The Harrogate Medical Guide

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Página 12 - I have of late — but wherefore I know not — lost all my mirth, forgone all custom of exercises; and indeed it goes so heavily with my disposition that this goodly frame, the earth, seems to me a sterile promontory, this most excellent canopy, the air, look you, this brave o'erhanging firmament, this majestical roof fretted with golden fire, why, it appears no other thing to me than a foul and pestilent congregation of vapours.
Página 87 - Or as philosophers, who find Some favourite system to their mind, In every point to make it fit, Will force all nature to submit.
Página 18 - They are testy, pettish, peevish, distrustful, apt to mistake, and ready to snarl, upon every occasion and without any cause, with their dearest friends. If they speak in jest, the hypochondriac takes it in good earnest; if the smallest ceremony be accidentally omitted, he is wounded to the quick. Every tale, discourse, whisper, or gesture, he applies to himself; or if the conversation be openly addressed to him, he is ready to .misconstrue every word, and cannot endure that any man should look steadfastly...
Página 21 - An inaptitude to muscular action, or some pain in exerting it; an irksomeness, or dislike to attend to business and the common affairs of life; a selfish desire of engrossing the sympathy and attention of others to the narration of their own sufferings...
Página 17 - Discontented, disquieted upon every light occasion or no occasion, often tempted to make away with themselves; they cannot die, they will not live; they complain, weep, lament, and think they live a most miserable life; never was any man so bad.
Página 20 - Sydenham at the conclusion of the seventeenth century, computed fevers to constitute two thirds of the diseases of mankind. But, at the beginning of the nineteenth century, we do not hesitate to affirm...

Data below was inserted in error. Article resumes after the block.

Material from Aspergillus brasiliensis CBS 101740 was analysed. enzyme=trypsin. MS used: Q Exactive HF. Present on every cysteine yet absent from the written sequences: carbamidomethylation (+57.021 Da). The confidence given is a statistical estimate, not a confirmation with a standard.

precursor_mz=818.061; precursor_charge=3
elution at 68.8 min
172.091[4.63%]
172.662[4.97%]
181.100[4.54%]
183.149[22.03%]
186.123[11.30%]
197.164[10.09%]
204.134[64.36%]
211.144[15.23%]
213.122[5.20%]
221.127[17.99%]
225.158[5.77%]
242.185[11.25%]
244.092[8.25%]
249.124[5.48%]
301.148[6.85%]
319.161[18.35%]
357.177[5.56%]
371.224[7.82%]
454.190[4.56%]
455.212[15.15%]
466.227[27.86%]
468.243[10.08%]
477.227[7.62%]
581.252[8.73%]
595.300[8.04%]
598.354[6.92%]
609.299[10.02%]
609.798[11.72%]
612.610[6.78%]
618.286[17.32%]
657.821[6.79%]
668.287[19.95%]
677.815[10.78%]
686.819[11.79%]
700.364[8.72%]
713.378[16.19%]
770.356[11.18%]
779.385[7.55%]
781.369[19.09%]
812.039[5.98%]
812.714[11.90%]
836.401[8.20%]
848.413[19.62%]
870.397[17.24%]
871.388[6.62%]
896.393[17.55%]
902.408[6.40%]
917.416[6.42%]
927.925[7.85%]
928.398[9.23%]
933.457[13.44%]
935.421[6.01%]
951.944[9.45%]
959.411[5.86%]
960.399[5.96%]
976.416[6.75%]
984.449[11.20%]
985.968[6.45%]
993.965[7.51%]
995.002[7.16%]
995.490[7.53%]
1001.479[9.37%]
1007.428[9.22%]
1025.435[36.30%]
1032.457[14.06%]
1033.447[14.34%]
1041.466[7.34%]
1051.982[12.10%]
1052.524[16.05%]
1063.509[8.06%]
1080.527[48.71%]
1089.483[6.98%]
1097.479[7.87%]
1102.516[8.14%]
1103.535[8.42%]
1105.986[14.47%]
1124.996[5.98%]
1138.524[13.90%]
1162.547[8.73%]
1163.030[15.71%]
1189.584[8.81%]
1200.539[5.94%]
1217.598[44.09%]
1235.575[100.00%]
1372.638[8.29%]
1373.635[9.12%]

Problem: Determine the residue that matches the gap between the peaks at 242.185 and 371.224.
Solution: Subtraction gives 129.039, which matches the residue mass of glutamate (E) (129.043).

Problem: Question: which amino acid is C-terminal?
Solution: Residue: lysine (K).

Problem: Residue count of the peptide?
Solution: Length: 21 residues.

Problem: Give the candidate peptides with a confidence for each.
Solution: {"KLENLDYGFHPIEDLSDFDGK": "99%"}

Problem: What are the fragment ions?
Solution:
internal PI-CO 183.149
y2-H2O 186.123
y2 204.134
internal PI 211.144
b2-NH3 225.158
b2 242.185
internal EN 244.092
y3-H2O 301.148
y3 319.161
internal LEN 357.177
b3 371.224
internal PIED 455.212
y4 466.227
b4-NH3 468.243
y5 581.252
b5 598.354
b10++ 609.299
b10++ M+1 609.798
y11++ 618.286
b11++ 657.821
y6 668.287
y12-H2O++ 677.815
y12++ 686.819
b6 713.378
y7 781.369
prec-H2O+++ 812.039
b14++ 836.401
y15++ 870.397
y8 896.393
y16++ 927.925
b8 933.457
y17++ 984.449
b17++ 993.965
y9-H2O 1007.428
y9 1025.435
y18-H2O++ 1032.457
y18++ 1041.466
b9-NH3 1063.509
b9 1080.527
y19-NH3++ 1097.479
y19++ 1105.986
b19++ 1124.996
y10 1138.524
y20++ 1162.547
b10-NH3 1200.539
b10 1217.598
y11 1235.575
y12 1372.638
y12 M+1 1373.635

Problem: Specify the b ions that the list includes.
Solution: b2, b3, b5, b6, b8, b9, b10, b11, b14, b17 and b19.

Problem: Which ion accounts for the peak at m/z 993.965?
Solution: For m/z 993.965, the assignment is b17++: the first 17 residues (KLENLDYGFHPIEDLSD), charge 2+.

Página 20 - Malady," makes nervous disorders almost one third of the complaints of people of condition in England: from which we are led to believe, they were then little known among the inferior orders. But from causes, to be hereafter investigated, we shall find, that nervous ailments are no longer confined to the better ranks in life, but rapidly extending to the poorer classes.
Página 71 - Pyrmont water. In consequence of the weight of the carbonic acid gas, it may be lifted out in a pitcher, or bottle, which, if well corked, may be used to convey it to great distances, or it may be drawn out of a vessel by a cock like a liquid. The effects produced by pouring this invisible fluid from one vessel to another, have a very singular appearance ; if a candle or small animal be placed in a deep vessel, the former becomes extinct, and the latter expires in a few seconds, after the carbonic...
Página 53 - ... having a waiting-room and every other requisite convenience. THE BATHS. The benefit of an external application of the waters was perceived, and the absence of the means lamented, by Dr. Dean, in his tract of 1626. Dr. Neale — the great patron of Harrogate — introduced warm sulphuretted baths, "and procured one such vessel for a pattern as are used, beyond sea, for that purpose.
Página 31 - I esteem any progress in that kind of knowledge, (how small soever it be,) though it teach no more than the cure of the toothache, or of corns upon the feet, to be of more value than the pomp of nice speculations.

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